Nebraska: Mason City

With just under 200 people, Mason City is about half a square mile near the very center of Nebraska. Nearly 85 percent of this village is made up of homes that were built in or before 1939.

Nevada: Wells

Only about 20 percent of the homes in Wells are older homes. Located in the northeastern part of Nevada, the small city has a population of approximately 1,200.

New Hampshire: Greenville

Greenville is one of the newest and smallest towns in New Hampshire, having been incorporated in 1872. About 65 percent of the homes occupied by its approximately 2,000 residents were built in or before 1939.

New Jersey: Allenhurst

Located on the Jersey shore, Allenhurst is a wealthy town — or borough, technically — with a population of just under 500 and a total area of just under 190 acres. Part of an area of New Jersey known for its late-19th- and early- 20th-century homes, about three-fourths of the homes in Allenhurst are older, and local ordinances have ensured the preservation of the historical architecture present here, which includes styles such as Victorian, Tudor Revival, Prairie, Queen Anne, Gothic Revival, Neoclassical, Colonial Revival, and more.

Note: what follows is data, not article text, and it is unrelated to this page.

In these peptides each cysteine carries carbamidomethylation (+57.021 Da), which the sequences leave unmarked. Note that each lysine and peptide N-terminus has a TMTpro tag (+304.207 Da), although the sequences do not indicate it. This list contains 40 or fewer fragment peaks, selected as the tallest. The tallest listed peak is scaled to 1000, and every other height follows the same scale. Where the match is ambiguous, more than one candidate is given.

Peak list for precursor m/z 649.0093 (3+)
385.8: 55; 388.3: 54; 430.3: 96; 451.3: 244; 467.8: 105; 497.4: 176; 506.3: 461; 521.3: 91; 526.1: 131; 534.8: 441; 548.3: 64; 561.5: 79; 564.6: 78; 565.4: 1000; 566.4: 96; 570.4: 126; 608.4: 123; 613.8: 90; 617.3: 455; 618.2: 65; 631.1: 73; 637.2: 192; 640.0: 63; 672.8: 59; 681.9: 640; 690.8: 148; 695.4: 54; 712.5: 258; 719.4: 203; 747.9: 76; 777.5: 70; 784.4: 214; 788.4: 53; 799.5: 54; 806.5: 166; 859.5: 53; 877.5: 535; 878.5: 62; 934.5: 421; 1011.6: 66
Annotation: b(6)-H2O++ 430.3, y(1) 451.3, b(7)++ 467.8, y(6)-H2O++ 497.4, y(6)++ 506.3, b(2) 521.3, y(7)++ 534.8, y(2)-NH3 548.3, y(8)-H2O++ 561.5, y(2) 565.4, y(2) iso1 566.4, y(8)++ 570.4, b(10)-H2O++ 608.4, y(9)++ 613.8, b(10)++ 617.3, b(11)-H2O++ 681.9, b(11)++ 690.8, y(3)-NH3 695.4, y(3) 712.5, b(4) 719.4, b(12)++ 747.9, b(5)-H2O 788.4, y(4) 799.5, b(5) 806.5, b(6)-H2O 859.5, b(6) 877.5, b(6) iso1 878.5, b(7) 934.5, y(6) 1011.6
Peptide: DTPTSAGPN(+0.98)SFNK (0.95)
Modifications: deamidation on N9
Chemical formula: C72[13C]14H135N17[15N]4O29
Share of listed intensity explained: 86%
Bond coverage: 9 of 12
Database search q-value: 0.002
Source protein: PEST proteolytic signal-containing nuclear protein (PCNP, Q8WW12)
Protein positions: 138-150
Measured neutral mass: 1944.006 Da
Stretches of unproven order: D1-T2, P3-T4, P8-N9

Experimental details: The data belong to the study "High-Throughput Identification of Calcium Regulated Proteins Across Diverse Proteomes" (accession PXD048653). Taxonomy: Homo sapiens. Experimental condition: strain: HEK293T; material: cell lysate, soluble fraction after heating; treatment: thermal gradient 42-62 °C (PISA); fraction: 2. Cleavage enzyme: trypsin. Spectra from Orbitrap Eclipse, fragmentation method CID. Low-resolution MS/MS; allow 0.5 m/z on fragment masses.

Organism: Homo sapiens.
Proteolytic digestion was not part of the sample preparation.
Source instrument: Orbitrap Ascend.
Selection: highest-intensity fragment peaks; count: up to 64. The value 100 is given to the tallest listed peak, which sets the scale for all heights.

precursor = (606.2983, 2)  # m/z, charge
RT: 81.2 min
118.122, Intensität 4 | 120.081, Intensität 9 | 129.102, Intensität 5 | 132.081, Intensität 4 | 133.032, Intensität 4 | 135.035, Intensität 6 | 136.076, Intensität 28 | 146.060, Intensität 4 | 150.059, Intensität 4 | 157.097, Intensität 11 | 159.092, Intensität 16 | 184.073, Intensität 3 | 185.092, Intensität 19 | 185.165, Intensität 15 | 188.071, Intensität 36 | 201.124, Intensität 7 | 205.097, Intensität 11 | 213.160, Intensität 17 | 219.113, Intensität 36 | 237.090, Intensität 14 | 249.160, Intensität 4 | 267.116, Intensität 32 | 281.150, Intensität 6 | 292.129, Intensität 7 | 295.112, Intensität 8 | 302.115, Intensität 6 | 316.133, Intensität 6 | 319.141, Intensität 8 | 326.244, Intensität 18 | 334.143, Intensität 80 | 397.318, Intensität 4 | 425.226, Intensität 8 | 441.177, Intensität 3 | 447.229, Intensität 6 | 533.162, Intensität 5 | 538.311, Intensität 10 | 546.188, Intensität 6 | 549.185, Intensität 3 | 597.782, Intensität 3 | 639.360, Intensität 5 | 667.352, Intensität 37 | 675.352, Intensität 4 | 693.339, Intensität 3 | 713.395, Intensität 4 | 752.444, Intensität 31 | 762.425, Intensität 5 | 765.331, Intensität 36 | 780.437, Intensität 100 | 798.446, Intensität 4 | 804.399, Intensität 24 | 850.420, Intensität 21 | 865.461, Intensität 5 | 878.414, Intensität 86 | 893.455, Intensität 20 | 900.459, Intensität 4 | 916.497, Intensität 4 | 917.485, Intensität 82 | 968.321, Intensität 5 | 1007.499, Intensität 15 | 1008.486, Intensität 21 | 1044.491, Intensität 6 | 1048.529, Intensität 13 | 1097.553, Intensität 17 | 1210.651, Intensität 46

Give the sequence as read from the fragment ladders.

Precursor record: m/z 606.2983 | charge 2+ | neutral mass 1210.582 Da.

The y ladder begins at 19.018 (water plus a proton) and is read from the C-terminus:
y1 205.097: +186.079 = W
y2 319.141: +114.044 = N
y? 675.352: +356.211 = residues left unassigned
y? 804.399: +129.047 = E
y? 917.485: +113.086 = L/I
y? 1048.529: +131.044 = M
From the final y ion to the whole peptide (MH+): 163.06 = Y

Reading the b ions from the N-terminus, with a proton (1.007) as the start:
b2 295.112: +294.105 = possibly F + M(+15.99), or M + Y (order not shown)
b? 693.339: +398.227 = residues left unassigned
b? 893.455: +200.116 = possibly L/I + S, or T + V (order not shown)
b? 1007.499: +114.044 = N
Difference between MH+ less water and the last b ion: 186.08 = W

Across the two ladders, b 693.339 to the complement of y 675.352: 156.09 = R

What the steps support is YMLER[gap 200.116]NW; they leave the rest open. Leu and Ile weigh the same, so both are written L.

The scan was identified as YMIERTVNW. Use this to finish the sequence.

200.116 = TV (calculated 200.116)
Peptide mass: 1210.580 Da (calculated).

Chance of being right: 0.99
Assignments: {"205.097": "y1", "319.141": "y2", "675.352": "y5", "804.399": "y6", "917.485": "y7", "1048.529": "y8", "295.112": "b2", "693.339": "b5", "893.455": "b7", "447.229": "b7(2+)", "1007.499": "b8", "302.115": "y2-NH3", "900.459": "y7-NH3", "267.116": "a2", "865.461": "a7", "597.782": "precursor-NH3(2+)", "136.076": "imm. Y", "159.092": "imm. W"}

New Mexico: Carrizozo

Carrizozo was founded in 1899 and saw a population boom in the 1900s thanks to its relevance as the access point to the main railroad for New Mexico's Lincoln County. The population declined along with the use of the railroad over the years, however, eventually dropping below 1,000 residents. Most of the houses from the boom era have gone away as well, as currently only about 31 percent of Carrizozo's homes were built in or before 1939.

New York: Franklin

The village of Franklin in New York only has about 350 people after a population decline in the late 20th century, which is probably also the reason that 89 percent of the homes in Franklin are from 1939 or earlier. The Franklin Village Historic District is actually on the National Register of Historic Places, the majority of its 242 buildings being residential.

North Carolina: Cooleemee

Located in western North Carolina, Cooleemee is a town of just under 1,000 residents, and about 42 percent of its homes are older. Its Cooleemee Mill Town Historic District, which is on the National Register of Historic Places, has plenty of houses that were built between 1898 and 1967 with examples Colonial Revival, American Craftsmen, and Gothic Revival architecture.

North Dakota: Fairmount

About 360 people live in Fairmount, a North Dakota city in which about 55 percent of the homes were built in 1939 or earlier. Founded in 1884, Fairmount lies only a few miles from the borders of both Minnesota and South Dakota and covers less than 200 acres of land.

Ohio: Jenera